Color Scheme Series: How to Create a Stunning White on White Kitchen
There’s nothing quite like a classic, white kitchen to make your space feel open, airy and clean. For this reason, white kitchens are always on-trend, but unfortunately sometimes don’t receive more attention from homeowners undertaking a kitchen design or makeover because they can be perceived as being ‘vanilla.’ But that simply is not the case. Here are five tips to create a stunning, white on white kitchen that’s anything but vanilla.
Tip #1: Create a Bright White Kitchen
Believe it or not, there are many hues that are considered white, from icy, arctic tones, to warmer shades like eggshell, ecru, ivory, linen, and cream, for example. While a white on white motif can incorporate many shades of white, you might want to stick to a clean, stark palette of true white for the sake of austerity.
This modern New York kitchen is a prime example of the principle in play, with white, Caesarstone quartz countertops paired with flat-panel cabinets, tile flooring and glass tile backsplash all in bright white. The only deviation from the all-white design is seen in metallic appliances and hardware. This monochromatic look isn’t for the faint of heart, and it will certainly require a commitment to frequent cleaning, but there’s nothing quite as pristine as a truly all-white kitchen.
Tip #2: Create a Warm White Kitchen
Not everyone can pull off the spartan appeal of an all-white kitchen, but you can still get your clean, white aesthetic and warm things up a bit by skewing your color palette toward the golden. For subtle warmth, take a page from the playbook of this transitional New York kitchen, which features white cabinets (including paneled cabinets for continuity) and a white and gray marble (like Mont Blanc marble or Calacatta marble), paired with porcelain flooring tiles in beige and metallic accents, including a massive silver and gold hood and a unique, gold chandelier.
If you want a more pronounced warmth, check out this traditional New York kitchen that pairs white cabinets and a subway tile backsplash with a slightly off-white granite, like creamy Colonial White granite, along with a medium tone wood floor and bar stools. You can create a more inviting atmosphere by leaning toward warmer white tones and adding touches of wood.
Tip #3: Create a Cool White Kitchen
Perhaps you’re not quite committed enough to go for an all-white kitchen space, but neither do you relish muddying the mix with creams, beiges and warmer tones. In this case, you can go for an overall cooler aesthetic by choosing icier whites with a hint of gray or blue.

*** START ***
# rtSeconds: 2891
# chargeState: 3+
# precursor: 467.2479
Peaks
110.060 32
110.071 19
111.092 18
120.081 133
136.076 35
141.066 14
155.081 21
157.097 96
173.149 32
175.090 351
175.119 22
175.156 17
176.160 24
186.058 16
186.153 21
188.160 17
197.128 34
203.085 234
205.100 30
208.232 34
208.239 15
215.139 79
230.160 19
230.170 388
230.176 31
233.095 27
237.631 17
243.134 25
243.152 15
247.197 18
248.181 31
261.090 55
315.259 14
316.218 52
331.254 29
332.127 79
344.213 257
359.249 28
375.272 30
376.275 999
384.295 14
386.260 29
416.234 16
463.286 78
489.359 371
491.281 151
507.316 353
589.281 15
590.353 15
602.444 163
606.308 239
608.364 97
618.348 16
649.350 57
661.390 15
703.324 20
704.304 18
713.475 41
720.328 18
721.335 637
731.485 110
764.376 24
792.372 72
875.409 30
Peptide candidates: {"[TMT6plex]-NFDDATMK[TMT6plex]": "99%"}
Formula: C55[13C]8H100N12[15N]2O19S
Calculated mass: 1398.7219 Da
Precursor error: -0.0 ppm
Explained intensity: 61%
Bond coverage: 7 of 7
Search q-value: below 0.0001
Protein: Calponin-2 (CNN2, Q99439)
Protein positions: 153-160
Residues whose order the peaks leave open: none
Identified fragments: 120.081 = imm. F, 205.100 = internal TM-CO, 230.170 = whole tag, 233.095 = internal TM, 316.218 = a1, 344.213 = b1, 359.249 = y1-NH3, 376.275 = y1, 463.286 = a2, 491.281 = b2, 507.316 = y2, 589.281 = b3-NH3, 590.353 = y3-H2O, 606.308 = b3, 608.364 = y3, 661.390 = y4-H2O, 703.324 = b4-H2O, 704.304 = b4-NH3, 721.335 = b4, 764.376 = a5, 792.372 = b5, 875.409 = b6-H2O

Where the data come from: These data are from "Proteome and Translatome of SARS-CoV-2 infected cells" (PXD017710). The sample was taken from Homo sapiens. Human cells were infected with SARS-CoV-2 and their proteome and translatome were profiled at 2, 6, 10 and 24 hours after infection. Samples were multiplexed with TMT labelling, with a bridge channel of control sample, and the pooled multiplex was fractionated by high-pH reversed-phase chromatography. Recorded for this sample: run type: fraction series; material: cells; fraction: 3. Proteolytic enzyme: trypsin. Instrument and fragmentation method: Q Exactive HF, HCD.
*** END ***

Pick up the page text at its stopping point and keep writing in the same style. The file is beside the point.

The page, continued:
This classic, L-shaped kitchen is a great example, thanks to Carrara marble countertops in white with wispy strokes of gray, paired with white paint, cabinets, and a subway tile backsplash, all in subtly different hues.
You could even go a step further, like this Little Italy penthouse kitchen that starts with white marble countertops and white walls, but veers into shades of gray with the subway tile backsplash in a herringbone pattern and darker gray, flat-panel cabinets. The white theme is picked up in the dishware stored on open shelving which helps to tie the whole look together.
Tip #4: Create a Kitchen with Texture
Adding visual interest in an all-white kitchen can be hard with little to no color differentiation, but you can add some texture to create a more visually compelling space and break up the monotony. A good example is this Greenwich kitchen featuring white shaker cabinets and paint paired with an island and backsplash in white and gray Calacatta Gold marble.
The marble itself adds some much-needed movement to the space with pale, gray dimensionality across white surfaces, but the designer has gone a step further with darker gray countertops all around, textured, dark wood flooring, and oversized pendant lamps in bronze. While the motif is largely white, the addition of darker gradients adds a lot of personality to the space without really adding color.
Tip #5: Add Splashes of Color
Although an all-white kitchen offers a clean, bright aesthetic that many homeowners love, it can also appear a bit sterile if you don’t throw in at least a little texture or color. For color, this could be something as simple as adding some greenery, as in this New Canaan Cottage kitchen.
Or you could offset white walls and countertops with pale, colored cabinets to ground the room, as in this farmhouse kitchen featuring green cabinets with white marble countertops.
Want to make more of a splash? Try grabbing attention with one element in a bold color, like the red quartz countertops in this Bridgeport kitchen, which are boldly bright against white shaker cabinets and ceramic backsplash. This might not technically qualify as white-on-white, but if you want to shake up the look, a few dashes of color can create a major impact in an otherwise all-white kitchen.
Ready to Design Your White on White Kitchen?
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